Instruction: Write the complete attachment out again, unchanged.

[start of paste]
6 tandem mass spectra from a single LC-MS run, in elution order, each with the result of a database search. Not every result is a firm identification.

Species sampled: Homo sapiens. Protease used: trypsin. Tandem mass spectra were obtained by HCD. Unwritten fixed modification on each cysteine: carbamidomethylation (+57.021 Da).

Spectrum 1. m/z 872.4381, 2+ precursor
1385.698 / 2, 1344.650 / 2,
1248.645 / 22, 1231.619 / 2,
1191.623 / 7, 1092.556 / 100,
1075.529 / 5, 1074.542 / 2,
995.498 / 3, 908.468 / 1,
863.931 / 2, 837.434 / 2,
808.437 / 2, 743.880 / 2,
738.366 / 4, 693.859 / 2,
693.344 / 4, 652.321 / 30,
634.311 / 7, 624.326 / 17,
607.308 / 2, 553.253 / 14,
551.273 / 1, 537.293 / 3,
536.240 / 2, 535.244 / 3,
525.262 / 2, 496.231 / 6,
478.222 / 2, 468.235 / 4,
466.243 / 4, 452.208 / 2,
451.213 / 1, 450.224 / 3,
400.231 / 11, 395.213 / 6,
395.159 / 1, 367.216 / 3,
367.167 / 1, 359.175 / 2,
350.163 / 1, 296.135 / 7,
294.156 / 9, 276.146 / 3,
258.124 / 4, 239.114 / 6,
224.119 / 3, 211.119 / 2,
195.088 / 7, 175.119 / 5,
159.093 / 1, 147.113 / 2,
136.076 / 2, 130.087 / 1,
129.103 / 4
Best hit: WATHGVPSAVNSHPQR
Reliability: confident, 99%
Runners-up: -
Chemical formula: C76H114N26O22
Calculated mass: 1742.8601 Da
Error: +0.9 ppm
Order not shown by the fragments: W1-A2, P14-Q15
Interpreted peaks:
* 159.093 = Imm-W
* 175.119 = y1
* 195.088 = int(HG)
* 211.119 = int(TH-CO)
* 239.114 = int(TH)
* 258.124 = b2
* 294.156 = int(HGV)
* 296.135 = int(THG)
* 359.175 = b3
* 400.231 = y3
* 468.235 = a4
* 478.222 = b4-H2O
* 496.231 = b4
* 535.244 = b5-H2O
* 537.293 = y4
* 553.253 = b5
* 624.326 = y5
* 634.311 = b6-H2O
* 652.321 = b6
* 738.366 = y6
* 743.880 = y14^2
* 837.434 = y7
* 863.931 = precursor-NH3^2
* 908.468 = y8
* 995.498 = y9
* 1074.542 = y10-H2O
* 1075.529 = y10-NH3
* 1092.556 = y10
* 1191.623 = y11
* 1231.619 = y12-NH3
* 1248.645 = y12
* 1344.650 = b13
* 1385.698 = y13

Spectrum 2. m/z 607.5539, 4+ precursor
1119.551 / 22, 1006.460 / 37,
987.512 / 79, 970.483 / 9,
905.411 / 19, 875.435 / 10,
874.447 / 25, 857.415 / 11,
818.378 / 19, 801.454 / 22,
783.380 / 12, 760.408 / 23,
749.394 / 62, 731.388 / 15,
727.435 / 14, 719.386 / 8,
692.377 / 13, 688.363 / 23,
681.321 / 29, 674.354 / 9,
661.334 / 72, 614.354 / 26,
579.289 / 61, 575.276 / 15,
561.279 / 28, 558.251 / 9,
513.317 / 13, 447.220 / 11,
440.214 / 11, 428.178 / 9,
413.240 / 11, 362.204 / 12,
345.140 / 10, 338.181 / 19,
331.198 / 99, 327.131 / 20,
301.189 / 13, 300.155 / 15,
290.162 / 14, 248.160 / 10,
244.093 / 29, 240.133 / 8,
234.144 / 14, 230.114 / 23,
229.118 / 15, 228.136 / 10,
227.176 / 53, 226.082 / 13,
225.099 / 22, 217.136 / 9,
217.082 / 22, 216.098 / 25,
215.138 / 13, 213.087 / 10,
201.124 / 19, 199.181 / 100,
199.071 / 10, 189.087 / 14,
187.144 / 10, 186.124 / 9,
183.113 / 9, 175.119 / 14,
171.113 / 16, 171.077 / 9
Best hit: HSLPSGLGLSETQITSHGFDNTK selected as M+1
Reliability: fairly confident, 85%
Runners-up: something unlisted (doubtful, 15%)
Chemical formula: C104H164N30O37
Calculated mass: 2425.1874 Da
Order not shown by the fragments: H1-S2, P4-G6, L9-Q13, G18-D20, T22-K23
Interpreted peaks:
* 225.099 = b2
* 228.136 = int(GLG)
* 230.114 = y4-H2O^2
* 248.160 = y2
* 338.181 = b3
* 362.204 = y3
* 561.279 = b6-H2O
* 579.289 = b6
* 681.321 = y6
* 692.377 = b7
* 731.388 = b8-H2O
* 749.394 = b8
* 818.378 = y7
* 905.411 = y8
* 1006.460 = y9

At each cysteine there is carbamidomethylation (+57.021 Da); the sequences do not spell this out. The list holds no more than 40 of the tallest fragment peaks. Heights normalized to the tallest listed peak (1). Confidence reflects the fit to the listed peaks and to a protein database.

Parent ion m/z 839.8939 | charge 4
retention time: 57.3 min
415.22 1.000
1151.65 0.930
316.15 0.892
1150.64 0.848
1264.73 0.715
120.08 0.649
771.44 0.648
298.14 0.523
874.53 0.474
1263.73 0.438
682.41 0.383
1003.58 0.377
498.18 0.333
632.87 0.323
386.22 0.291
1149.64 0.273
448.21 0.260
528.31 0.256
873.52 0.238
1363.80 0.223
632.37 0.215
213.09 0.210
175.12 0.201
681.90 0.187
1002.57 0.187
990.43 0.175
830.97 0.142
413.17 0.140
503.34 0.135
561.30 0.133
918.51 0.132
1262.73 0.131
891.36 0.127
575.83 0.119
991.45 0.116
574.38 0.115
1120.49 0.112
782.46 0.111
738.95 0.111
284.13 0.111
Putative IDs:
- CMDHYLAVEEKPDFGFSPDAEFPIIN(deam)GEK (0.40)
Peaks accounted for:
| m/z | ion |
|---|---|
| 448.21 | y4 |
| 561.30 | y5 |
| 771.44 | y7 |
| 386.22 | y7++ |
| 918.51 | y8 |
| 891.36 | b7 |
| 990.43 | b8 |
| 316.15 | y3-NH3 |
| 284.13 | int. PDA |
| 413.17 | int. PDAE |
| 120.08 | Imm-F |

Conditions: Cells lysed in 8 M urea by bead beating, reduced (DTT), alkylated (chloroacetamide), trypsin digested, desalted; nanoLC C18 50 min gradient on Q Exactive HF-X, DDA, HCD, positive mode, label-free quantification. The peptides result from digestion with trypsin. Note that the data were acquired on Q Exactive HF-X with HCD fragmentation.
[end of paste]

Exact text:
6 tandem mass spectra from a single LC-MS run, in elution order, each with the result of a database search. Not every result is a firm identification.

Species sampled: Homo sapiens. Protease used: trypsin. Tandem mass spectra were obtained by HCD. Unwritten fixed modification on each cysteine: carbamidomethylation (+57.021 Da).

Spectrum 1. m/z 872.4381, 2+ precursor
1385.698 / 2, 1344.650 / 2,
1248.645 / 22, 1231.619 / 2,
1191.623 / 7, 1092.556 / 100,
1075.529 / 5, 1074.542 / 2,
995.498 / 3, 908.468 / 1,
863.931 / 2, 837.434 / 2,
808.437 / 2, 743.880 / 2,
738.366 / 4, 693.859 / 2,
693.344 / 4, 652.321 / 30,
634.311 / 7, 624.326 / 17,
607.308 / 2, 553.253 / 14,
551.273 / 1, 537.293 / 3,
536.240 / 2, 535.244 / 3,
525.262 / 2, 496.231 / 6,
478.222 / 2, 468.235 / 4,
466.243 / 4, 452.208 / 2,
451.213 / 1, 450.224 / 3,
400.231 / 11, 395.213 / 6,
395.159 / 1, 367.216 / 3,
367.167 / 1, 359.175 / 2,
350.163 / 1, 296.135 / 7,
294.156 / 9, 276.146 / 3,
258.124 / 4, 239.114 / 6,
224.119 / 3, 211.119 / 2,
195.088 / 7, 175.119 / 5,
159.093 / 1, 147.113 / 2,
136.076 / 2, 130.087 / 1,
129.103 / 4
Best hit: WATHGVPSAVNSHPQR
Reliability: confident, 99%
Runners-up: -
Chemical formula: C76H114N26O22
Calculated mass: 1742.8601 Da
Error: +0.9 ppm
Order not shown by the fragments: W1-A2, P14-Q15
Interpreted peaks:
* 159.093 = Imm-W
* 175.119 = y1
* 195.088 = int(HG)
* 211.119 = int(TH-CO)
* 239.114 = int(TH)
* 258.124 = b2
* 294.156 = int(HGV)
* 296.135 = int(THG)
* 359.175 = b3
* 400.231 = y3
* 468.235 = a4
* 478.222 = b4-H2O
* 496.231 = b4
* 535.244 = b5-H2O
* 537.293 = y4
* 553.253 = b5
* 624.326 = y5
* 634.311 = b6-H2O
* 652.321 = b6
* 738.366 = y6
* 743.880 = y14^2
* 837.434 = y7
* 863.931 = precursor-NH3^2
* 908.468 = y8
* 995.498 = y9
* 1074.542 = y10-H2O
* 1075.529 = y10-NH3
* 1092.556 = y10
* 1191.623 = y11
* 1231.619 = y12-NH3
* 1248.645 = y12
* 1344.650 = b13
* 1385.698 = y13

Spectrum 2. m/z 607.5539, 4+ precursor
1119.551 / 22, 1006.460 / 37,
987.512 / 79, 970.483 / 9,
905.411 / 19, 875.435 / 10,
874.447 / 25, 857.415 / 11,
818.378 / 19, 801.454 / 22,
783.380 / 12, 760.408 / 23,
749.394 / 62, 731.388 / 15,
727.435 / 14, 719.386 / 8,
692.377 / 13, 688.363 / 23,
681.321 / 29, 674.354 / 9,
661.334 / 72, 614.354 / 26,
579.289 / 61, 575.276 / 15,
561.279 / 28, 558.251 / 9,
513.317 / 13, 447.220 / 11,
440.214 / 11, 428.178 / 9,
413.240 / 11, 362.204 / 12,
345.140 / 10, 338.181 / 19,
331.198 / 99, 327.131 / 20,
301.189 / 13, 300.155 / 15,
290.162 / 14, 248.160 / 10,
244.093 / 29, 240.133 / 8,
234.144 / 14, 230.114 / 23,
229.118 / 15, 228.136 / 10,
227.176 / 53, 226.082 / 13,
225.099 / 22, 217.136 / 9,
217.082 / 22, 216.098 / 25,
215.138 / 13, 213.087 / 10,
201.124 / 19, 199.181 / 100,
199.071 / 10, 189.087 / 14,
187.144 / 10, 186.124 / 9,
183.113 / 9, 175.119 / 14,
171.113 / 16, 171.077 / 9
Best hit: HSLPSGLGLSETQITSHGFDNTK selected as M+1
Reliability: fairly confident, 85%
Runners-up: something unlisted (doubtful, 15%)
Chemical formula: C104H164N30O37
Calculated mass: 2425.1874 Da
Order not shown by the fragments: H1-S2, P4-G6, L9-Q13, G18-D20, T22-K23
Interpreted peaks:
* 225.099 = b2
* 228.136 = int(GLG)
* 230.114 = y4-H2O^2
* 248.160 = y2
* 338.181 = b3
* 362.204 = y3
* 561.279 = b6-H2O
* 579.289 = b6
* 681.321 = y6
* 692.377 = b7
* 731.388 = b8-H2O
* 749.394 = b8
* 818.378 = y7
* 905.411 = y8
* 1006.460 = y9

At each cysteine there is carbamidomethylation (+57.021 Da); the sequences do not spell this out. The list holds no more than 40 of the tallest fragment peaks. Heights normalized to the tallest listed peak (1). Confidence reflects the fit to the listed peaks and to a protein database.

Parent ion m/z 839.8939 | charge 4
retention time: 57.3 min
415.22 1.000
1151.65 0.930
316.15 0.892
1150.64 0.848
1264.73 0.715
120.08 0.649
771.44 0.648
298.14 0.523
874.53 0.474
1263.73 0.438
682.41 0.383
1003.58 0.377
498.18 0.333
632.87 0.323
386.22 0.291
1149.64 0.273
448.21 0.260
528.31 0.256
873.52 0.238
1363.80 0.223
632.37 0.215
213.09 0.210
175.12 0.201
681.90 0.187
1002.57 0.187
990.43 0.175
830.97 0.142
413.17 0.140
503.34 0.135
561.30 0.133
918.51 0.132
1262.73 0.131
891.36 0.127
575.83 0.119
991.45 0.116
574.38 0.115
1120.49 0.112
782.46 0.111
738.95 0.111
284.13 0.111
Putative IDs:
- CMDHYLAVEEKPDFGFSPDAEFPIIN(deam)GEK (0.40)
Peaks accounted for:
| m/z | ion |
|---|---|
| 448.21 | y4 |
| 561.30 | y5 |
| 771.44 | y7 |
| 386.22 | y7++ |
| 918.51 | y8 |
| 891.36 | b7 |
| 990.43 | b8 |
| 316.15 | y3-NH3 |
| 284.13 | int. PDA |
| 413.17 | int. PDAE |
| 120.08 | Imm-F |

Conditions: Cells lysed in 8 M urea by bead beating, reduced (DTT), alkylated (chloroacetamide), trypsin digested, desalted; nanoLC C18 50 min gradient on Q Exactive HF-X, DDA, HCD, positive mode, label-free quantification. The peptides result from digestion with trypsin. Note that the data were acquired on Q Exactive HF-X with HCD fragmentation.